The BTGs then also have to learn how to operate together in larger-scale operations. Every echelon of training takes time. If they do it right, Kyiv will provide at bare minimum 12 full months of training once soldiers have arrived for training and equipment is on station (18 months would be far better). Shortchange any stage of training, try to hasten the process or skip parts to get units into the field faster, and the risk that the unit fails in combat – possibly spectacularly – goes up.

Offensive Force’s Objectives

If all goes well, the UAF will have accomplished all their tasks outlined in Part I and Part II of this series and will eventually have ground the Russian force down to a sufficient level to produce a stalemate and a static line of defense somewhere in eastern Ukraine. If Kyiv was somehow able to build a massive field army of half a million or more, they could consider forming a broad counteroffensive that sought to overwhelm Russia’s defenses across a front of hundreds of miles and try to sweep them from the country.

Since the most likely case is Kyiv’s commander-in-chief will have 100,000, Ukraine will have to focus its efforts in one geographic region and try to create a series of local overmatch. For example, if the line of defense in a year from now is somewhere along the Vorskla River south of Poltava, the UAF would first conduct reconnaissance of the Russian lines to identify the weakest spot in their defenses.

They might then covertly reinforce the defense on the north and south of the designated attack zone to protect their flanks from unexpected Russian counterattack, and then launch a massive attack at a time and place of Ukraine’s choosing, catching Russian troops unprepared. Across a front of perhaps 50 miles, the UAF would attack with two of their field armies abreast.

Each would seek to penetrate the Russian lines to open a lane into the enemy rear areas. Once successful, the third field army could then be used as an exploitation force to flood the breach and destroy Russia’s ability to sustain its entire force in that area before turning to try and encircle the most vulnerable grouping of Russian units. Putin’s troops would then be faced with either trying to hold on to the line – putting them at risk of being surrounded and annihilated – or withdraw further to the east to avoid destruction.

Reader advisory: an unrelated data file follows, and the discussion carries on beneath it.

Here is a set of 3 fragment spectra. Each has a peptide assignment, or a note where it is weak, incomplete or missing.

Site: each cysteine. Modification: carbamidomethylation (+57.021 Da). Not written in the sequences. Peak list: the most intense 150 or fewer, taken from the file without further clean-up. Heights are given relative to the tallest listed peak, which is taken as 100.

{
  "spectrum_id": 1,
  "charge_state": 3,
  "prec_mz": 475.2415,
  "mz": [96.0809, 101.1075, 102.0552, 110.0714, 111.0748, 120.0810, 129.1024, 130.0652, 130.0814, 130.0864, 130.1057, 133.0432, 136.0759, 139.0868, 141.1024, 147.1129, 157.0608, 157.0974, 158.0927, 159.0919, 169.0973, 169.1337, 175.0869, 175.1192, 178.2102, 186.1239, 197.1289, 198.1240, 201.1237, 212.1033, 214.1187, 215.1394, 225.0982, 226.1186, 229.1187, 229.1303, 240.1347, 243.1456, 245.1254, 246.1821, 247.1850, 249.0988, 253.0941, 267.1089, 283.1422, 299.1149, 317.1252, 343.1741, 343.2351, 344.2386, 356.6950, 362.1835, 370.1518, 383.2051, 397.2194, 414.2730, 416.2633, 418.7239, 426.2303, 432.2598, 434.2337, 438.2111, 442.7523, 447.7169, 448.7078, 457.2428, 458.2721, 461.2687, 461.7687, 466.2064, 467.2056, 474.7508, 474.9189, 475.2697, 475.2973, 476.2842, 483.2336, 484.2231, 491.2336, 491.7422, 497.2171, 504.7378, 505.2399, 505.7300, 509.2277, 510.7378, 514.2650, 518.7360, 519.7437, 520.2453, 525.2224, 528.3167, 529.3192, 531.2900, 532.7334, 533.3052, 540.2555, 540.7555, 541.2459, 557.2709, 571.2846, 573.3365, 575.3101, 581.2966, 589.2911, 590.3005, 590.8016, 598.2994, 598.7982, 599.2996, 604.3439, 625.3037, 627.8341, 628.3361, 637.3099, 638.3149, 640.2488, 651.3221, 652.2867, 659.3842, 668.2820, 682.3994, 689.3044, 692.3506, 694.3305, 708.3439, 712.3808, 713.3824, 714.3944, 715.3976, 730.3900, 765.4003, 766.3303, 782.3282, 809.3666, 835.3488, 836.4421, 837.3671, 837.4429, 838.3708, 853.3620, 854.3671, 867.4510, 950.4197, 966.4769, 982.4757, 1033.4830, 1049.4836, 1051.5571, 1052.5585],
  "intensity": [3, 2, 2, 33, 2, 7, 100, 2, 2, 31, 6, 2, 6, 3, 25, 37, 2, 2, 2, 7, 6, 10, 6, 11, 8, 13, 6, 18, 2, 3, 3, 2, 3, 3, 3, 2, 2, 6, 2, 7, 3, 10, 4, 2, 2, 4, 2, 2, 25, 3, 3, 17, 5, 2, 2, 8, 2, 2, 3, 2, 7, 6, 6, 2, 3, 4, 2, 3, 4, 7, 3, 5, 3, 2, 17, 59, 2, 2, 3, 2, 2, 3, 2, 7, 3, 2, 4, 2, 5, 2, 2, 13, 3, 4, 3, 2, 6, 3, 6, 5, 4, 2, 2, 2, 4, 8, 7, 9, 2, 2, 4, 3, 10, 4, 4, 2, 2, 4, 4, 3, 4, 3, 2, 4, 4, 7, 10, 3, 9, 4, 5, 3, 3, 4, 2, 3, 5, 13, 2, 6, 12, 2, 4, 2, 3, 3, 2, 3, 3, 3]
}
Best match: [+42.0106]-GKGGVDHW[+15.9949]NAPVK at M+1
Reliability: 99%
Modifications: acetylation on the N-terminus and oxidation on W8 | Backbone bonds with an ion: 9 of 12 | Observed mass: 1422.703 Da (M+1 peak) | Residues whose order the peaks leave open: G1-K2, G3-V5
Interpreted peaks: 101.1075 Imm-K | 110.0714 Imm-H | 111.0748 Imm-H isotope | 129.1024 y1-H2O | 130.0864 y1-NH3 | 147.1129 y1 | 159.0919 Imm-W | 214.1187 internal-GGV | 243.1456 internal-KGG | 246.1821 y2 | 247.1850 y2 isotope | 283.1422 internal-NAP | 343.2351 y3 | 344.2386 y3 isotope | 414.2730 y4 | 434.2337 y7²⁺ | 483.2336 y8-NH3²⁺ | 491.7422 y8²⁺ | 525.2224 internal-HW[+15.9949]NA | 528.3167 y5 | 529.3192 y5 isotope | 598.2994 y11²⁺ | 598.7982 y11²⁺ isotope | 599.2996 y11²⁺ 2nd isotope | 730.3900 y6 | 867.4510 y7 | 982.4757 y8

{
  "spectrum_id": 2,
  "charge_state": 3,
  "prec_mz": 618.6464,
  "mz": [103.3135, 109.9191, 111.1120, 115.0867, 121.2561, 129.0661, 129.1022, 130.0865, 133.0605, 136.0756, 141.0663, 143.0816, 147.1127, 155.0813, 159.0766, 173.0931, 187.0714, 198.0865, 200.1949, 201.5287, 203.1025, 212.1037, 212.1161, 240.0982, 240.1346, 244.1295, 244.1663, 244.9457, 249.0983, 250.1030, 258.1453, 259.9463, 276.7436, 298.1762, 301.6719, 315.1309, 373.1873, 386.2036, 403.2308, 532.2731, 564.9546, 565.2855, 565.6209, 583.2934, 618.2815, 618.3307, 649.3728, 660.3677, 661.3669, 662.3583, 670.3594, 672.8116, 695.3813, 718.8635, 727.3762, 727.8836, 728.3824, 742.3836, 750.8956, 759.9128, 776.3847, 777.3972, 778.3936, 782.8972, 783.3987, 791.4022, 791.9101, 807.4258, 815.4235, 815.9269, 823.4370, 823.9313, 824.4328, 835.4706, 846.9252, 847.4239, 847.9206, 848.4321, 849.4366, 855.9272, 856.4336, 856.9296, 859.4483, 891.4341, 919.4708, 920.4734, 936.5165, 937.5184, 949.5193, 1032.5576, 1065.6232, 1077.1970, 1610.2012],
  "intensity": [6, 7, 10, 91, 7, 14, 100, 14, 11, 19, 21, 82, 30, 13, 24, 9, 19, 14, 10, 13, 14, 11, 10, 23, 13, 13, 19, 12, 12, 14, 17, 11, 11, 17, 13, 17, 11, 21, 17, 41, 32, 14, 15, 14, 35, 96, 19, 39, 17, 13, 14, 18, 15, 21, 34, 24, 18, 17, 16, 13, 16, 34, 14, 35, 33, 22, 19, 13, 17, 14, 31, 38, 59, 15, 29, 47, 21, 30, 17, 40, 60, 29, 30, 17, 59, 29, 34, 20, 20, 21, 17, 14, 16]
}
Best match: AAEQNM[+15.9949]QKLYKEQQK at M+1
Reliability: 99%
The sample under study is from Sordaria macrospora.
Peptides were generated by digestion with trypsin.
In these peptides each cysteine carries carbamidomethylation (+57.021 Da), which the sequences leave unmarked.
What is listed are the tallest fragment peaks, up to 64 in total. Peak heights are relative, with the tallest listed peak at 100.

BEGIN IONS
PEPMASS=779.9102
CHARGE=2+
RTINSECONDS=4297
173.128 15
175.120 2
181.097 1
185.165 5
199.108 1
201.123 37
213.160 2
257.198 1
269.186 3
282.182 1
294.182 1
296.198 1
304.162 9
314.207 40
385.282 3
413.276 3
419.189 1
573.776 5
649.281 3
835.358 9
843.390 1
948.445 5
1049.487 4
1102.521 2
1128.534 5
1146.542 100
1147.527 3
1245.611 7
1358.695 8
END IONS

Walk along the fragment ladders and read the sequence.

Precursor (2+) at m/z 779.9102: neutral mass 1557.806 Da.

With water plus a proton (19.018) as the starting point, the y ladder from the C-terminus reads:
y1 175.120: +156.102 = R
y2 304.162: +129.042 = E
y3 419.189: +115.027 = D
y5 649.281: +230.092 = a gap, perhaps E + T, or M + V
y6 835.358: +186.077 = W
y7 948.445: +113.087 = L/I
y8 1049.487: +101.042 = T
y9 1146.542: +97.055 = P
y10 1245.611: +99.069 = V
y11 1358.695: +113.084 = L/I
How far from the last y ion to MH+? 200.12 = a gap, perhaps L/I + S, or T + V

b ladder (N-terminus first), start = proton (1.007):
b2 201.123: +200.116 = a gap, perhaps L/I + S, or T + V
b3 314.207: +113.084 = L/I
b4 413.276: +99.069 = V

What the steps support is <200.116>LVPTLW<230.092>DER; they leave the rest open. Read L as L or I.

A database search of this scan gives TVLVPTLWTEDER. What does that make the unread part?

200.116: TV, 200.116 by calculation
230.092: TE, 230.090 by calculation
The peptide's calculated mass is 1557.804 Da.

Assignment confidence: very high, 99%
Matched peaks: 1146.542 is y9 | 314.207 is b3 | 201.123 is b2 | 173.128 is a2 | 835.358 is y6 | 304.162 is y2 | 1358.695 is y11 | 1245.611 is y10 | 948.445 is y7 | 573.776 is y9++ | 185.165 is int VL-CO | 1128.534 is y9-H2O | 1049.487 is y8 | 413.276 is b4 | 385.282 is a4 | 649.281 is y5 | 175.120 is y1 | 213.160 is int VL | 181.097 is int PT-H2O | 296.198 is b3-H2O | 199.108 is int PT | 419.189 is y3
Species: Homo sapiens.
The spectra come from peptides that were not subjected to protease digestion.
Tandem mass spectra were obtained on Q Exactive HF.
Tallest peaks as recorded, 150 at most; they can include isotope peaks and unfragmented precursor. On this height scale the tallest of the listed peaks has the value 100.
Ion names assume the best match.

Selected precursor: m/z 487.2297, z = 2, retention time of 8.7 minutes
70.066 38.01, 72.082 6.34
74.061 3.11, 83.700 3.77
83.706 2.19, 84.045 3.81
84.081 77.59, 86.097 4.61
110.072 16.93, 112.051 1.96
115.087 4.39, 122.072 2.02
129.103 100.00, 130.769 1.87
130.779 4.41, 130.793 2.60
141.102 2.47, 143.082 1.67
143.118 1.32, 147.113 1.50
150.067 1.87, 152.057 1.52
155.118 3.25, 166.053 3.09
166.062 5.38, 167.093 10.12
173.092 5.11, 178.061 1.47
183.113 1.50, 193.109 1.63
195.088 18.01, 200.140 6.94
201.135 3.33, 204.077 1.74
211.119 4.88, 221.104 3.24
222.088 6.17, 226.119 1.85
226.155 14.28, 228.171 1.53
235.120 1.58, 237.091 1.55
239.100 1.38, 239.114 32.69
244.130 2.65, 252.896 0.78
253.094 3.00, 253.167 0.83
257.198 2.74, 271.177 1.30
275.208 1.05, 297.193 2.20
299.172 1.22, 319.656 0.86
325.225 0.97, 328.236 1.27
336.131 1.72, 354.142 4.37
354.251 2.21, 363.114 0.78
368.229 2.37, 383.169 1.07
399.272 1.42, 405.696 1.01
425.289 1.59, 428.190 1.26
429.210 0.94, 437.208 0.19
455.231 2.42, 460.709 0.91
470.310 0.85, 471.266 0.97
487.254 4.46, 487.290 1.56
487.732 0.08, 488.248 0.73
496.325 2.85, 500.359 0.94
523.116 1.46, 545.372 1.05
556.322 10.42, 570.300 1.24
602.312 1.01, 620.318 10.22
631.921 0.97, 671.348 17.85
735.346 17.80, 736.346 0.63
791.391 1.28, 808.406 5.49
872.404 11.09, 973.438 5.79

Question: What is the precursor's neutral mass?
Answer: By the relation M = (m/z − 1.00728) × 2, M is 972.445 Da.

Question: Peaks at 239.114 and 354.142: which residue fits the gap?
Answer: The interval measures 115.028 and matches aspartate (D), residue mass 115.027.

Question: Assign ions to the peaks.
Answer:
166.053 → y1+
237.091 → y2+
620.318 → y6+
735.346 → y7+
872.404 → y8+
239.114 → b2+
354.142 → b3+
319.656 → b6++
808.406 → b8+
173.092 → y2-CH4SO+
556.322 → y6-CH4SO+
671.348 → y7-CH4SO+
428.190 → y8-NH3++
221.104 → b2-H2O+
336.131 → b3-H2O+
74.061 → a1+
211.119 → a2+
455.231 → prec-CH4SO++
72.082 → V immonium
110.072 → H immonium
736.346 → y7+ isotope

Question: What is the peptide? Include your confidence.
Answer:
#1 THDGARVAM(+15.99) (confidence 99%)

The UAF concept from that point forward would be to isolate individual Russian battlegroups to overwhelm them with superior force and firepower, denying them the benefit of mutually supporting fires; it’s a much less challenging task to destroy the enemy in bite-sized chunks rather than try to eat the elephant at one sitting.

As the Ukrainian counteroffensive continued to push the battlelines east, the UAF troops that were initially manning the defensive line along the Vorskla would advance forward and join the attacking armies, progressively increasing Ukraine’s striking power. Over time, Zelensky’s troops would continue defeating Russian occupiers section by section, bound by bound, until ideally the last Russian trooper had been driven from Ukrainian land. But this plan does not come without significant risk.


One thing must be made crystal clear from the outset: under the very best-case scenario for Ukraine, it would take years to eject Russian troops from all of Ukraine. The cost in lives could run into the hundreds of thousands (above what Ukraine has suffered to date). More cities would be laid to waste. The 100,000 recruits that would have to be generated to begin the offensive would only represent the opening play.

Any mechanized offensive would exact sometimes have egregious casualties on the attackers (as Russia has found out to its pain over the first three months of the war), and thus a continual pipeline of replacement troops would have to be established. In anything other than a best-case scenario, the risks/dangers increase.

UAF troops have performed well above expectations in the opening phase north of Kyiv and so far even in the Donbas. That success was largely driven by the courage and tenacity of the Ukrainian troops, but it was due in no small part to the advantages that accrue to the defenders: congested urban terrain, buildings, and limited fields of visibility in the city fighting, and the benefit of seven years of prepared defensive works in the Donbas. When Ukraine goes on the offensive, they will no longer have the inherent protection of defenses and will be much more vulnerable as they move into the open to attack.